Jesse McLean has written this overview’s concise, easily digestible text, briefly telling the story of the series’ initial development and then detailing the consummate care and craft which goes into its production against the backdrop of a typically hurried TV turnaround. His account is accompanied by a plethora of full-colour behind-the-scenes photos, production stills, cast portrait shots, and reproductions of storyboard and development art, all presented in an opulent, visually attractive style that belies the often gruesome content of the imagery. The volume’s sleek minimalist cover art depicting a white dinner plate on a stark white background, but with the image of a crimson red human heart (sprouting the Wendigo antlers that are the series’ signature metaphor for troubling inner transformation) bloodily embossed into the book’s centre, ably mimics the show’s own coldly ironic and detached (yet aesthetically precise) presentation of outré material. If nothing else this volume constitutes a gorgeously presented tribute to the stylish vision of Bryan Fuller,whose refined taste and encyclopaedic knowledge of the novels underscores every aspect of the series’ design – a fact made clear in McLean’s interviews with the talented crew behind the day-to-day making of the show whose insights have been incorporated into his account of the production.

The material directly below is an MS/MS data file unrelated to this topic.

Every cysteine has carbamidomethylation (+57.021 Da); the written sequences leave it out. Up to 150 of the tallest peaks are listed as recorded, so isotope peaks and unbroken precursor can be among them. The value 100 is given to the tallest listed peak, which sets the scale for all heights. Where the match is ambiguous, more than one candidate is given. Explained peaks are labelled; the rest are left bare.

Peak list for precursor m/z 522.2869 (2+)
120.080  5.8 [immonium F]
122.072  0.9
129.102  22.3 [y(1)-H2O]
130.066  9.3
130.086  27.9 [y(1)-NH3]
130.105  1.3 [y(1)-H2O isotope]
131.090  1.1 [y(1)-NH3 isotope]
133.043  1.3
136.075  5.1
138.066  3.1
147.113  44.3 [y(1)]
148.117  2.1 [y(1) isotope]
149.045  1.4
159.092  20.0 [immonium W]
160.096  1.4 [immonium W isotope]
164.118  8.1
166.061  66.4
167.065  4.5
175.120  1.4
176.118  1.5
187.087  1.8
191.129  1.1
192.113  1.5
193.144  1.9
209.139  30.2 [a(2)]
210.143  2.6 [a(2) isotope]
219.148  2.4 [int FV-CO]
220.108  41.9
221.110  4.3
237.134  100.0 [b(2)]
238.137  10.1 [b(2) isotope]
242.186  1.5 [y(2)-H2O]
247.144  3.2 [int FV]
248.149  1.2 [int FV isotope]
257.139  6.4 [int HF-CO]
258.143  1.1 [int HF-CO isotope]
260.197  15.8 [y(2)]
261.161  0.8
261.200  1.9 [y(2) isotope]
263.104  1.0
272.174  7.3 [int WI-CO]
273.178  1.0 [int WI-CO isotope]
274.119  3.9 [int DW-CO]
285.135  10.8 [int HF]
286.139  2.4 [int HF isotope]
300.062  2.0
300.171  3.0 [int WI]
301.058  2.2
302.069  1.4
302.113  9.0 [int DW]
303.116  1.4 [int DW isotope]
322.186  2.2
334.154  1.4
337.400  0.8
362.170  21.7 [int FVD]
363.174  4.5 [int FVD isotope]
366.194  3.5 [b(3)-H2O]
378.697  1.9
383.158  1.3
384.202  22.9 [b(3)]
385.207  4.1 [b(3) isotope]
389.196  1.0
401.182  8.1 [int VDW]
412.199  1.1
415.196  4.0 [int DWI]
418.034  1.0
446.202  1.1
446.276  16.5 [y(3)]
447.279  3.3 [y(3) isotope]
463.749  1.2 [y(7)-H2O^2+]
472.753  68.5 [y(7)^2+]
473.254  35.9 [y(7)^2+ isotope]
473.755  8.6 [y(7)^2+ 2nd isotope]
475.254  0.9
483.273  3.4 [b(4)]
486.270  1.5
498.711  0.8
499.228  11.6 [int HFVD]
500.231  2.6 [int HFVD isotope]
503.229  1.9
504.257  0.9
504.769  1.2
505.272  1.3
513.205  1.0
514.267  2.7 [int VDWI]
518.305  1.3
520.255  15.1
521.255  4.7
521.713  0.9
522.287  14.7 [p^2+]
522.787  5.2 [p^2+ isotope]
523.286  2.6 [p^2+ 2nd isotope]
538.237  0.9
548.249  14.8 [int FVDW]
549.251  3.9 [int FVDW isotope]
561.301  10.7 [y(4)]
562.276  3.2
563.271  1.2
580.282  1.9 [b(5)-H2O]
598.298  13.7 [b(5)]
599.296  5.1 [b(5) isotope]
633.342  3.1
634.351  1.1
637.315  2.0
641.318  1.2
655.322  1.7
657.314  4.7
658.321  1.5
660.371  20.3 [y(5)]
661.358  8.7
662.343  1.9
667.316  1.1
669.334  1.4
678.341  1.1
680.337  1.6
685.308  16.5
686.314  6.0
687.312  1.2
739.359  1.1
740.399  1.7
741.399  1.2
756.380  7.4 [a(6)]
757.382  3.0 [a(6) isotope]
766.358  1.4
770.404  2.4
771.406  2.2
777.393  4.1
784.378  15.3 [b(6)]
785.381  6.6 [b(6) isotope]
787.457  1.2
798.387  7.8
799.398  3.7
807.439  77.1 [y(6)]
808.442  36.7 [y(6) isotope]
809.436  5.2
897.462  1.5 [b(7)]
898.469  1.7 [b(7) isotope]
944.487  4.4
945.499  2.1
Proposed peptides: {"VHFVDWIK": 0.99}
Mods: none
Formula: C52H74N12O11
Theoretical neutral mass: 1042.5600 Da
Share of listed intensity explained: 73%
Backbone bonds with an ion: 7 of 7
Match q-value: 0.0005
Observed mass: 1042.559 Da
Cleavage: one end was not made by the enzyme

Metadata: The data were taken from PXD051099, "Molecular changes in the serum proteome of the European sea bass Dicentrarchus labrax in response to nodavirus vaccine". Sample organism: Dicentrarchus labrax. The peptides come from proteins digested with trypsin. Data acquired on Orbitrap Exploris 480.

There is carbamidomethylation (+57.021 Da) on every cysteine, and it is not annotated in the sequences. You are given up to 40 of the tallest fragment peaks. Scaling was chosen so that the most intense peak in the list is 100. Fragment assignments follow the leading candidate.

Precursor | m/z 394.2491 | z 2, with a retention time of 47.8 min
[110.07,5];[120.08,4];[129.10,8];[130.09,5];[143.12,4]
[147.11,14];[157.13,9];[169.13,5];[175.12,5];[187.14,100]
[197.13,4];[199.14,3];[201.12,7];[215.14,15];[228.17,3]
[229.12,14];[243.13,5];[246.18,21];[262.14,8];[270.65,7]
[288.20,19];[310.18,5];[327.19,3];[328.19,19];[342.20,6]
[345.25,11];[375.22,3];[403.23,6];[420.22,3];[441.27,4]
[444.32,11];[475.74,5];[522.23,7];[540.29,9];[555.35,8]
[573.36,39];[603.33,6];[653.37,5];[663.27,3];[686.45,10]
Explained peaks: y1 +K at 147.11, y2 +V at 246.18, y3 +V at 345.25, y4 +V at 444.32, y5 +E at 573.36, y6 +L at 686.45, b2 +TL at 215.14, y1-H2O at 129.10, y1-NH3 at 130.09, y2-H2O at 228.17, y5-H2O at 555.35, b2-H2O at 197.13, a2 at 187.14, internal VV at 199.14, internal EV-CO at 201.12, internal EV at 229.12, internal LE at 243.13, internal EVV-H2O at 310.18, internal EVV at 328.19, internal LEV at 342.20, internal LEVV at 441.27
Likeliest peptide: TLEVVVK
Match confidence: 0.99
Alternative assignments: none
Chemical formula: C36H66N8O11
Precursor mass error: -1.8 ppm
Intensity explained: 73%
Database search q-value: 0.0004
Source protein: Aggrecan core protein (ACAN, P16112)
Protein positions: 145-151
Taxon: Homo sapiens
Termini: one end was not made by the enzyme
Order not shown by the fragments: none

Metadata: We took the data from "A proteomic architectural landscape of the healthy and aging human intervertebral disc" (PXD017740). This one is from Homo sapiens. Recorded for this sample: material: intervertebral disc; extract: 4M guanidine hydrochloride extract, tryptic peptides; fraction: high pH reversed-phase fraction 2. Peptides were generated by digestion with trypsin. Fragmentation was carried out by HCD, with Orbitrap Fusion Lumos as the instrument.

For those who know both the novels and films as well as the series, McLean’s description of Fuller’s initial pitch for the show, with a possible six or seven season arc planned out, is intriguing: it starts by picking up on a brief reference, mentioned in passing in the novel Red Dragon, to the fact that criminal profiler Will Graham, played here by Hugh Dancy, once worked alongside Lector on a profiling a case before realising his partner was also a monster, and uses that idea as the basis to explore the relationship between the two in detail. The initial plan was to present a prequel that explored in much more depth across several seasons some of the material in the novels that was not fully explored in the films, then to adapt each novel in turn before rounding off with a final season of original material to end the story. However, MGM own the rights to “The Silence of the Lambs” and many of the characters who appear exclusively in that novel cannot, at the moment, be used in the series. It’s become apparent across the first two seasons of the show that Fuller has instead employed what he here calls a ‘DJ Mash-up style’ -- ‘we take tracks from the novel “Hannibal” and run them with lyrics from the novel “Red Dragon”, is how McLean quotes the series developer in describing the series’ approach -- so that what results across the season run is an alternative take on the world Harris originally created that ends up departing significantly from its original trajectory, but which continues to reward broad fan knowledge of the franchise (in both its book and film forms) in order to reinvent and enrich the Harrision theme of ‘becoming’ and ‘transformation’ , making its own storytelling actively reference or play off events that are temporally far in advance of where we ostensibly are in the timeline of the novels, but which will already be familiar to the fans.